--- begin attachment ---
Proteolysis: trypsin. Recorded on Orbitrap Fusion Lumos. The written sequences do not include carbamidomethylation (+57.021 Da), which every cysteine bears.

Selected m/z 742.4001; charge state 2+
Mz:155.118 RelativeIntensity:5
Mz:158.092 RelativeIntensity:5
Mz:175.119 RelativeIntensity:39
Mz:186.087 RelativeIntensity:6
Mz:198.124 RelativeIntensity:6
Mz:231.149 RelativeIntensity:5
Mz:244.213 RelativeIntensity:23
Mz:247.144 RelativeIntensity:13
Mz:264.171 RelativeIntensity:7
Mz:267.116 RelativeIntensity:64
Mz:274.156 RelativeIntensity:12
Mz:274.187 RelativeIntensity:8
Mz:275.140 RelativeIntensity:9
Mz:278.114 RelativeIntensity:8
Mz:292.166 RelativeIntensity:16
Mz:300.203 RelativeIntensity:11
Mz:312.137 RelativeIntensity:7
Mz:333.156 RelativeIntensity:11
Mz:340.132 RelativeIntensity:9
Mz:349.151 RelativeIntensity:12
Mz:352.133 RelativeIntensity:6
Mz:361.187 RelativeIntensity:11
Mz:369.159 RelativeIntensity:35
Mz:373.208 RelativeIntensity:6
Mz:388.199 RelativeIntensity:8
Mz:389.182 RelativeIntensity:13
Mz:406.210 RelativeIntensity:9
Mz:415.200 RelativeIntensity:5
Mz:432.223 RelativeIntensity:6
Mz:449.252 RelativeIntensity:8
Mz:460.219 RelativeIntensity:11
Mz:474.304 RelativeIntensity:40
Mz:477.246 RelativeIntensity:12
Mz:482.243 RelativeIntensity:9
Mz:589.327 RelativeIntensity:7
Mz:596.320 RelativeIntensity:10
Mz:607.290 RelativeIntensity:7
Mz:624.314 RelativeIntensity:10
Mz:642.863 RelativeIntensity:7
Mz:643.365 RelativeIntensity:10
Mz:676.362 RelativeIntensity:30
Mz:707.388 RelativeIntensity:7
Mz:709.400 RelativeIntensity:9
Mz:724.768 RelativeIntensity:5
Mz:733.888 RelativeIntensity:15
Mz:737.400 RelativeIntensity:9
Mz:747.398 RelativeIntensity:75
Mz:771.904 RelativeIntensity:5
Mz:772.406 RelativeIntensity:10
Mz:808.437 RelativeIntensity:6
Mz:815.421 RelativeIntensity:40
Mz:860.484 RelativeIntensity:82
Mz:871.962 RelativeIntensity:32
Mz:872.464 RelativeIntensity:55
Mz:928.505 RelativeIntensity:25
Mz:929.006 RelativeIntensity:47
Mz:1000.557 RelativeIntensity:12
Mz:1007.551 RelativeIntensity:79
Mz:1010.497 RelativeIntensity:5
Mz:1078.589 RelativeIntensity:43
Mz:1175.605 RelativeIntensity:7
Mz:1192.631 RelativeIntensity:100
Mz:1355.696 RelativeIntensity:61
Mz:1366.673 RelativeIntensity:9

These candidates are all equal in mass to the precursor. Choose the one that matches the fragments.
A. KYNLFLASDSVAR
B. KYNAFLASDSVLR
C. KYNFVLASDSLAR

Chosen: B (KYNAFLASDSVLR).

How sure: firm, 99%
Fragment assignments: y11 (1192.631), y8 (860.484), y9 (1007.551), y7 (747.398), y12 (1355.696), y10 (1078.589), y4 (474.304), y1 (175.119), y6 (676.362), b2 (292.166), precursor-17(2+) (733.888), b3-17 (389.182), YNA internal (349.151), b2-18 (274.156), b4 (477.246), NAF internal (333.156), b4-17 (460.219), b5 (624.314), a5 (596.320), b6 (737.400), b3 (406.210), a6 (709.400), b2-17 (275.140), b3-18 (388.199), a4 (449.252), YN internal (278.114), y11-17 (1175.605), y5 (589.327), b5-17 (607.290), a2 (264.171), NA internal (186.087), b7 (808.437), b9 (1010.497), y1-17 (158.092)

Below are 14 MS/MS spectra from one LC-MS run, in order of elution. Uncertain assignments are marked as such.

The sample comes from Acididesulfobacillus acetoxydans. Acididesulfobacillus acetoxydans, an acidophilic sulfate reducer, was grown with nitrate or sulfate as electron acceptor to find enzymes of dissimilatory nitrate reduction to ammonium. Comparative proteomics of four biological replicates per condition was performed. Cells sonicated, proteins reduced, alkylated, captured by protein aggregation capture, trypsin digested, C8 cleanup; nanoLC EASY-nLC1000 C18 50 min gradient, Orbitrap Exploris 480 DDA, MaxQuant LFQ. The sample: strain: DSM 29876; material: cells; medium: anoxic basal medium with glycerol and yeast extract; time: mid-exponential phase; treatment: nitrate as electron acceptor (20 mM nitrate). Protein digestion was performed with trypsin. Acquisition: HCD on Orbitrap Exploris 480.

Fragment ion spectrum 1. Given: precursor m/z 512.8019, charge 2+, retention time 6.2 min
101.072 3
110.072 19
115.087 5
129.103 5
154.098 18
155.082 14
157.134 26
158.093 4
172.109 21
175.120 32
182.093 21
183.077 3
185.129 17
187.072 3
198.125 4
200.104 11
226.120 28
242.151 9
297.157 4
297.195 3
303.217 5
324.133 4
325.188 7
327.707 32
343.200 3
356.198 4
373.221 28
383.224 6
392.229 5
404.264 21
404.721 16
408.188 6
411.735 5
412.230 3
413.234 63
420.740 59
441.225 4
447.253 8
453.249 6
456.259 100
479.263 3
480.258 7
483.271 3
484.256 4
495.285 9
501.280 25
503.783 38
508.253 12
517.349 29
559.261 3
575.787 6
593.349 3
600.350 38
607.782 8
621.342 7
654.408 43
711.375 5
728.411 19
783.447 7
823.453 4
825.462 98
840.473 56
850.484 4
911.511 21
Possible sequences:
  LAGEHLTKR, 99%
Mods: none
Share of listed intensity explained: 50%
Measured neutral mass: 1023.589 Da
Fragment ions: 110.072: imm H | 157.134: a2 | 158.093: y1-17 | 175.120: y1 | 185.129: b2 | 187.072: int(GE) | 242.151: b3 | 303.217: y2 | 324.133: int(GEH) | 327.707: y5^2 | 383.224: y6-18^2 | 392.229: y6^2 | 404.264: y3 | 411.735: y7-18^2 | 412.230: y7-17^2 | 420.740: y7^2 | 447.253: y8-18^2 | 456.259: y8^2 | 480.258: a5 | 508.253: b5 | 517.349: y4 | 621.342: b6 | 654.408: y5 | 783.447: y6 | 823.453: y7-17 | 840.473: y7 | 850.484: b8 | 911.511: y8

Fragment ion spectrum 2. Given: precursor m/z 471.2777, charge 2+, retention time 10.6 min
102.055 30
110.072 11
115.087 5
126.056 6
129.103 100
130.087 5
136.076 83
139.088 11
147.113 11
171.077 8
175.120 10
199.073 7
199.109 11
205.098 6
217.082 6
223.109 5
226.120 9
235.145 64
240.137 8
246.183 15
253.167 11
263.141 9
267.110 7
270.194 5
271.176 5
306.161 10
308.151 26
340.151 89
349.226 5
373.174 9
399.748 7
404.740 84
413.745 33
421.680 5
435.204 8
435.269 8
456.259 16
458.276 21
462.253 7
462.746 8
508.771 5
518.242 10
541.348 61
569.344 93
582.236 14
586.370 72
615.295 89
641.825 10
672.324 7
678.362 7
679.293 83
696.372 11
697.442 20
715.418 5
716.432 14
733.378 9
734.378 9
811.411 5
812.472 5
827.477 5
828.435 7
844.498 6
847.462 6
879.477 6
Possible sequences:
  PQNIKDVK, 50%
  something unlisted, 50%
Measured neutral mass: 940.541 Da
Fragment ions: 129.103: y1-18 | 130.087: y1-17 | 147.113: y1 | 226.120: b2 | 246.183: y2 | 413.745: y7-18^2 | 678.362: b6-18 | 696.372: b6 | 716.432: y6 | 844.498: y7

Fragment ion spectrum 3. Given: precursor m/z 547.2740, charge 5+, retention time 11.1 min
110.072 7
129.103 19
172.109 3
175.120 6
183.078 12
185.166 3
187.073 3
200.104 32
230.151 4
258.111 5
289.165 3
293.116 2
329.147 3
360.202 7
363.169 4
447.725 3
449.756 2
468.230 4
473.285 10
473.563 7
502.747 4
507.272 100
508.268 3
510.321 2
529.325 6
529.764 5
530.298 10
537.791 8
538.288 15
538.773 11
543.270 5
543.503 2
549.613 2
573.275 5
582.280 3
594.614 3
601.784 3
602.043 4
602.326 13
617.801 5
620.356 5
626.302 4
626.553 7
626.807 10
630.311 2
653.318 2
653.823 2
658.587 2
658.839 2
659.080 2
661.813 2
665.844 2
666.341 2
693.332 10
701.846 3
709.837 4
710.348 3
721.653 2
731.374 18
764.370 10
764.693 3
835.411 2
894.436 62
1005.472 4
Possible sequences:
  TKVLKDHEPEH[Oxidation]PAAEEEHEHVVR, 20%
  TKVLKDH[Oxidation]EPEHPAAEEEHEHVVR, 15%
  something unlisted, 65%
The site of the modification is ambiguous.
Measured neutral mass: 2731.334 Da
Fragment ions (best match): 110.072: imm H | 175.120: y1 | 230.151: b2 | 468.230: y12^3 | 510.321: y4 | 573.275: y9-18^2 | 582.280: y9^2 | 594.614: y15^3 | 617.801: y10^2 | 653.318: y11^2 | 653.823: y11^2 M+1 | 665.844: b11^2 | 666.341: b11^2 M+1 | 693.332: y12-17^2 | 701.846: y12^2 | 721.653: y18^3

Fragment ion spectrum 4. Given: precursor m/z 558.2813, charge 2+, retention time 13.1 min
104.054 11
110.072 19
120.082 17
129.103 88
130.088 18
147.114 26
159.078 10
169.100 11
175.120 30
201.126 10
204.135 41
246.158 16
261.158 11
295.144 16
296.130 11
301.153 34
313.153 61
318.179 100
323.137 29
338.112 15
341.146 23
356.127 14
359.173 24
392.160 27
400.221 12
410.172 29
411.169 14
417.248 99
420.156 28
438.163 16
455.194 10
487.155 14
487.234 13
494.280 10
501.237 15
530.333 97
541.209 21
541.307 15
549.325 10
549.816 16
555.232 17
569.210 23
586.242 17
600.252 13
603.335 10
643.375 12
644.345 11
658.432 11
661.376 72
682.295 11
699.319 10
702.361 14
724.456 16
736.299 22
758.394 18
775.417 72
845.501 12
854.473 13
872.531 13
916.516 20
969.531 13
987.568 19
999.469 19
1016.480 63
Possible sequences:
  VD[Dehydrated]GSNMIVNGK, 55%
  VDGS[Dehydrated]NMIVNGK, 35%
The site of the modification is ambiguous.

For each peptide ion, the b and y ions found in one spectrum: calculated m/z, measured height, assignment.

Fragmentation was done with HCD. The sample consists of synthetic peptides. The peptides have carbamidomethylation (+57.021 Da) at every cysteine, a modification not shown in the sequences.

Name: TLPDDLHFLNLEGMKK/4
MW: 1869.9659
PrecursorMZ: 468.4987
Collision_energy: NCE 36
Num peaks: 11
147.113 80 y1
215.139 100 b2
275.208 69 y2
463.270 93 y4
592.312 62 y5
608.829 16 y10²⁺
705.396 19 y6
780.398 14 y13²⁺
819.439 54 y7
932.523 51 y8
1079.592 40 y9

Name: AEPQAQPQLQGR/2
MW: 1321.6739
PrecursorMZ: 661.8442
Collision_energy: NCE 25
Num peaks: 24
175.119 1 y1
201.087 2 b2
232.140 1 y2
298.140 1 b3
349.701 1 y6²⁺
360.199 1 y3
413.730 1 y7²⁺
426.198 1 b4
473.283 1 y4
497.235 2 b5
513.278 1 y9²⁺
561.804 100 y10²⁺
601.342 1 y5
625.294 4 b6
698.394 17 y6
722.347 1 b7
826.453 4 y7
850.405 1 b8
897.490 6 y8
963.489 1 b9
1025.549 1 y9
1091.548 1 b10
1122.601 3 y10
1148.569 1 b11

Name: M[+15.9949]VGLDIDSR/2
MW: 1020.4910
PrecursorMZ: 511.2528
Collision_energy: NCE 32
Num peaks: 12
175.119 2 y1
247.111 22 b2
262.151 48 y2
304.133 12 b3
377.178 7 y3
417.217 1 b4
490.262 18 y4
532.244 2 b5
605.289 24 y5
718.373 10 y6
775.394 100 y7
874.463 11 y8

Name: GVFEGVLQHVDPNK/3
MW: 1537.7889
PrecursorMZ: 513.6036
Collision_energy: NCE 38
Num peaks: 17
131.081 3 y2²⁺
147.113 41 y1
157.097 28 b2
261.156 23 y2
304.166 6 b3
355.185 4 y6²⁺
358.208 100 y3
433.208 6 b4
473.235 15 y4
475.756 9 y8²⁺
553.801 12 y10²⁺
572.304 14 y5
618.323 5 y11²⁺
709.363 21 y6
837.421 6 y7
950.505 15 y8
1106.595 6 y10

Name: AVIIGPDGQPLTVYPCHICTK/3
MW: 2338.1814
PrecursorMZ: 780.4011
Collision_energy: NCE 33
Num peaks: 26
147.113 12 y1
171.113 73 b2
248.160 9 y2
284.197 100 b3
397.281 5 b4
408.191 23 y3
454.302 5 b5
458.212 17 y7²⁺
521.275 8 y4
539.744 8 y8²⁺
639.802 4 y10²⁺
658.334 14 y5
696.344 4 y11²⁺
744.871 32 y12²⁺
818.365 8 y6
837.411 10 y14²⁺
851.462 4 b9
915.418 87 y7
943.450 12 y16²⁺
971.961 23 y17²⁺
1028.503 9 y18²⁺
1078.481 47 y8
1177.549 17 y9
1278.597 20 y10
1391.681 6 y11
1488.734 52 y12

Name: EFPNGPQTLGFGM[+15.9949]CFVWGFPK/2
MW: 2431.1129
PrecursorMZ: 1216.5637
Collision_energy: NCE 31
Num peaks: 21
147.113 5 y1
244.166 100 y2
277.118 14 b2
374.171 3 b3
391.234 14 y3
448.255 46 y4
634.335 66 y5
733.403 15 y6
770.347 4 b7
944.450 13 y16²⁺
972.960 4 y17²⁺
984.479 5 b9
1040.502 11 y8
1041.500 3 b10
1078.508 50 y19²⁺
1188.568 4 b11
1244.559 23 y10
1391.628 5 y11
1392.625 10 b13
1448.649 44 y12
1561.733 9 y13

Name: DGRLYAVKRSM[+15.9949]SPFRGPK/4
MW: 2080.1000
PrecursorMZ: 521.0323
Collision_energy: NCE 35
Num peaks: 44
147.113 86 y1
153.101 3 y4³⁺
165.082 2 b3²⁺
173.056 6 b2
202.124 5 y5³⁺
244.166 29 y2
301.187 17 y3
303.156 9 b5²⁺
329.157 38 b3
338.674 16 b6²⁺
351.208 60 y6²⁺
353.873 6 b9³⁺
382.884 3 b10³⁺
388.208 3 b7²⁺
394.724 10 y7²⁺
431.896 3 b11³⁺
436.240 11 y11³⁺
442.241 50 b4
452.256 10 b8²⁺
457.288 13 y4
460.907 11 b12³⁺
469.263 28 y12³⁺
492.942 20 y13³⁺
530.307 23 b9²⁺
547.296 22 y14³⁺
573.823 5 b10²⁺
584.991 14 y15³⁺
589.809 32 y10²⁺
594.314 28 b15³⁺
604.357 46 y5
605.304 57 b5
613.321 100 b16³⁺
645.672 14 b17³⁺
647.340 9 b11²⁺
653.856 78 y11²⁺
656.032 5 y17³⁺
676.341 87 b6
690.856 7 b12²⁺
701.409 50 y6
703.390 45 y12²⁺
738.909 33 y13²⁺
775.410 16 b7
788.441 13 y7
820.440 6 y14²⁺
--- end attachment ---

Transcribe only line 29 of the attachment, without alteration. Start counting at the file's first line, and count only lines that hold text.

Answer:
Mz:406.210 RelativeIntensity:9